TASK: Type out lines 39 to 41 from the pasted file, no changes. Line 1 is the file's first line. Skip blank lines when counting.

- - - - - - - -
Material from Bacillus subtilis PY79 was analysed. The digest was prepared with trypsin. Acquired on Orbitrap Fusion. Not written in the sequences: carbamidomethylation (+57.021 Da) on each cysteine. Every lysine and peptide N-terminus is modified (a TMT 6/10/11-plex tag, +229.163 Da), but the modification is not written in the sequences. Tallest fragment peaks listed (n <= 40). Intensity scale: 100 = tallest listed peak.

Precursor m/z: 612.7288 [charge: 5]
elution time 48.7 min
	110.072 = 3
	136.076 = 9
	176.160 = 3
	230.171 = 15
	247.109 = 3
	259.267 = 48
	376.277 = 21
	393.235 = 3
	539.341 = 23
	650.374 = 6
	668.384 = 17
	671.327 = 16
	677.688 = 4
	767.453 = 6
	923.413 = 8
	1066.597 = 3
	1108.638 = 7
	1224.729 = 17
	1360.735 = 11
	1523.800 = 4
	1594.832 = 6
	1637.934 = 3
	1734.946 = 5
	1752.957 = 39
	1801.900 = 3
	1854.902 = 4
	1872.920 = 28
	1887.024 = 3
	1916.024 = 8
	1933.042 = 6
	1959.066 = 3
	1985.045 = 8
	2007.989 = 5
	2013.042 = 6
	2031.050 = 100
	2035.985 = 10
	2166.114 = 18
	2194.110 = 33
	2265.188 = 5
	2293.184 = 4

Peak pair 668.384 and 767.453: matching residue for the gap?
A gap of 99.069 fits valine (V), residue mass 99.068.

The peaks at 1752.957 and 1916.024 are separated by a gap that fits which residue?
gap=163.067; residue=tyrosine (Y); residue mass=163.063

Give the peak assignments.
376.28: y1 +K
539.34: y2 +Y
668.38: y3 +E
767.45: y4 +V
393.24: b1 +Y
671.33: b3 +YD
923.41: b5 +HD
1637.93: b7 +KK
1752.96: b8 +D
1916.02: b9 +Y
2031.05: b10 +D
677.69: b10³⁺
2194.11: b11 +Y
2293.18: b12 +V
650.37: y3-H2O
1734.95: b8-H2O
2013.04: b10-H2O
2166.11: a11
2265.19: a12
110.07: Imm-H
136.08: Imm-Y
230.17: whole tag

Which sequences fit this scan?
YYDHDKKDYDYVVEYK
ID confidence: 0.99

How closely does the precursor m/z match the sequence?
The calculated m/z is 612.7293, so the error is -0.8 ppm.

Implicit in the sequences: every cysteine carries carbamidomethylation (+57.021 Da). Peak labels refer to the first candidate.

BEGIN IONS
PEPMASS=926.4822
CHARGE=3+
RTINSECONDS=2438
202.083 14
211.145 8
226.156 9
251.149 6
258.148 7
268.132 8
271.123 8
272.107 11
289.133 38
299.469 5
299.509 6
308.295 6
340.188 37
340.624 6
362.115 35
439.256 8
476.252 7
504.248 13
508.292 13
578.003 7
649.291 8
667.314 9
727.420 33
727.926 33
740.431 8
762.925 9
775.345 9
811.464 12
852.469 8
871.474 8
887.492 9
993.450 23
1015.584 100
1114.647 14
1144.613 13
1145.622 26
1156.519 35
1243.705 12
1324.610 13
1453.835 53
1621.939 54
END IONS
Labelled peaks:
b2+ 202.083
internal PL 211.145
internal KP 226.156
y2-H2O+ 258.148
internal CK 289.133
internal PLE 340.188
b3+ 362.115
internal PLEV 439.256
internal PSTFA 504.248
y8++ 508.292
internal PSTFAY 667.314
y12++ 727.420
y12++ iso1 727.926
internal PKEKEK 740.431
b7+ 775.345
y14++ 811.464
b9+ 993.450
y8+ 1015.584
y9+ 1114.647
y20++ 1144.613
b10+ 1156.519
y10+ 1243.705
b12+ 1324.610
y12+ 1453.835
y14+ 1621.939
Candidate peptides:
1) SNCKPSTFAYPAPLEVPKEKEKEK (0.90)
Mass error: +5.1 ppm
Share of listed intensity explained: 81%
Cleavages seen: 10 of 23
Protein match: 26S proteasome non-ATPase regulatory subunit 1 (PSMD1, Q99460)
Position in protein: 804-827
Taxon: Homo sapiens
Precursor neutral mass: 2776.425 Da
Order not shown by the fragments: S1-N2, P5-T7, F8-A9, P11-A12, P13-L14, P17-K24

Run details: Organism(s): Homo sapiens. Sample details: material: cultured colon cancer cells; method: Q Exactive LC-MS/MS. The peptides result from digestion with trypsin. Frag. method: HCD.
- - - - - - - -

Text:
	2035.985 = 10
	2166.114 = 18
	2194.110 = 33